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Electroplating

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Introduction to Electroplating


"The process of depositing a layer of any desired metal on another material, by means of electricity, is called electroplating."



What is Electroplating?

Electroplating consists of depositing a thin layer of a metal on another, either for protection or for the sake of appearance. Electroplating is an electro-deposition process for producing a dense, uniform, and adherent coating, usually of metal or alloys, upon a surface by the act of electric current. The article is immersed in an aqueous solution (the bath) containing the required metal in an oxidized form, either as an aquated cation or as a complex ion. The coating produced is usually for decorative and/or protective purposes, or enhancing specific properties of the surface. The surface can be conductors, such as metal, or nonconductors, such as plastics. Electroplating products are widely used for many industries, such as automobile, ship, air space, machinery, electronics, jewelry, defense, and toy industries. The core part of the electroplating process is the electrolytic cell (electroplating unit).



Principles of Electroplating

In the electrolytic cell (electroplating unit) a current is passed through a bath containing electrolyte, the anode, and the cathode.

electroplanting Electrolyte is the electrical conductor in which current is carried by ions rather than by free electrons (as in a metal).

Electrolyte completes an electric circuit between two electrodes.

Upon application of electric current, the positive ions in the electrolyte will move toward the cathode and the negatively charged ions toward the anode. This migration of ions through the electrolyte constitutes the electric current in that part of the circuit. The migration of electrons into the anode through the wiring and an electric generator and then back to the cathode constitutes the current in the external circuit. The metallic ions of the salt in the electrolyte carry a positive charge and are thus attracted to the cathode. When they reach the negatively charged work piece, it provides electrons to reduce those positively charged ions to metallic form, and then the metal atoms will be deposited onto the surface of the negatively charged work piece.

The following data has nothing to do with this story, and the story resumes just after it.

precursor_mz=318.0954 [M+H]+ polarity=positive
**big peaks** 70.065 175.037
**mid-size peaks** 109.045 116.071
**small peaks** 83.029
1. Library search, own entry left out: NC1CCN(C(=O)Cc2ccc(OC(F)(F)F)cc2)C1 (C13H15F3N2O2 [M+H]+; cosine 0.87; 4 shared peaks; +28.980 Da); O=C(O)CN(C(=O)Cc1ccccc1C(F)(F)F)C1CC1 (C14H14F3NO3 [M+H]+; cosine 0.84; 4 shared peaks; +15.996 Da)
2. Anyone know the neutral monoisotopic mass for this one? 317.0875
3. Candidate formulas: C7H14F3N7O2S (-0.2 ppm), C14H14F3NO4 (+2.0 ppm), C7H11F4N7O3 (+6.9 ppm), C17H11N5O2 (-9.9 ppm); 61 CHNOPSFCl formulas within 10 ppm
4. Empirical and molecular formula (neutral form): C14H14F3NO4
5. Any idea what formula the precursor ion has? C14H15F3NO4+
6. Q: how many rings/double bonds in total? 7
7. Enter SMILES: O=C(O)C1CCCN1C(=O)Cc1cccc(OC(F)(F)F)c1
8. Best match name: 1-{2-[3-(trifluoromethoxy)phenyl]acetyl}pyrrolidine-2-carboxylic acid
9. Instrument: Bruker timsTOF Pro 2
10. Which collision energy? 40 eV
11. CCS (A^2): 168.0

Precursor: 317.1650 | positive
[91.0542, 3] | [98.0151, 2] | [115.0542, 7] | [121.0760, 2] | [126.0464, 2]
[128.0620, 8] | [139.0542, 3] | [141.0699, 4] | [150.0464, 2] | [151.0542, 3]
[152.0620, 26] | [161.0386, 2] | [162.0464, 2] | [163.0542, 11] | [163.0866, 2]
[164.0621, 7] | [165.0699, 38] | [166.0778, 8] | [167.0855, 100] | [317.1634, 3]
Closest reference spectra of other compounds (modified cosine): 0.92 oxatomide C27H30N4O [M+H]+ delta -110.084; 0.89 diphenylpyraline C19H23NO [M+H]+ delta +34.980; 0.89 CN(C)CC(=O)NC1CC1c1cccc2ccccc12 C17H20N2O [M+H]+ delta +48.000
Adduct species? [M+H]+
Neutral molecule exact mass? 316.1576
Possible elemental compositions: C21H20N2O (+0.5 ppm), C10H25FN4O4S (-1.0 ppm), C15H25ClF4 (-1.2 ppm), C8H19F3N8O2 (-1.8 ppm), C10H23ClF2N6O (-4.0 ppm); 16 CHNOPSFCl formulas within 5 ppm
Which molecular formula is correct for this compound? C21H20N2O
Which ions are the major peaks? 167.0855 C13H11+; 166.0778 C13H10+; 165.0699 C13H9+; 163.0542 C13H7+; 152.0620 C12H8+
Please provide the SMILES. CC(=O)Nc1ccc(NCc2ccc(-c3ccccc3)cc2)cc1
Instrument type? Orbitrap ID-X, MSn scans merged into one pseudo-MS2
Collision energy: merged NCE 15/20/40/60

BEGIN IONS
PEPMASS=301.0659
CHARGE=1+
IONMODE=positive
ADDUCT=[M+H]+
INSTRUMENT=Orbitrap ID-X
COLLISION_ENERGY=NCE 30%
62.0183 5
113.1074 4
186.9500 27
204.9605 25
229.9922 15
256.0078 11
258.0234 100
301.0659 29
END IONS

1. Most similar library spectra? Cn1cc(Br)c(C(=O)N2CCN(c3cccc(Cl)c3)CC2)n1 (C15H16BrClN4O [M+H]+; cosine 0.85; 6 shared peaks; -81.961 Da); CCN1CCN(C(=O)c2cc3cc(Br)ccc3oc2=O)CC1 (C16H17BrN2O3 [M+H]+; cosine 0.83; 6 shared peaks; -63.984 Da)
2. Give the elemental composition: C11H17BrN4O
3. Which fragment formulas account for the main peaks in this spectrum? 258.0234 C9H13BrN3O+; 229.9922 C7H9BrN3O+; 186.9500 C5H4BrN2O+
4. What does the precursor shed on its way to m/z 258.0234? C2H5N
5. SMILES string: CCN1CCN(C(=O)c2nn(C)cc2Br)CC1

The Purposes of Electroplating

Some of the purposes for which articles are electroplated are:

(1) Appearance
(2) Protection
(3) Special surface properties
(4) Engineering or mechanical properties



Uses of Electroplating

There are many applications of electroplating; some of them of increasing importance at present, in which neither corrosion prevention or decorative appeal is the reason for using a finish. Copper is an excellent conductor of electricity and is therefore basic to such items asprinted circuits and communications equipment. Cans which are made from steel, are electroplated with tin. (This is safe for storing food).


Electroplating is generally done for two quite different reasons. Metals such as gold and silver are plated for decoration: it's cheaper to have gold- or silver-plated jewelry than solid items made from these heavy and expensive precious substances.


Car fenders and "trim," for example, were once widely made from tough steel plated with chromium to make them both attractively shiny and rust-resistant (inexpensive and naturally rustproof plastics are now more likely to be used on cars instead).


Alloys such as brass and bronze can be plated too, by arranging for the electrolyte to contain salts of all the metals that need to be present in the alloy.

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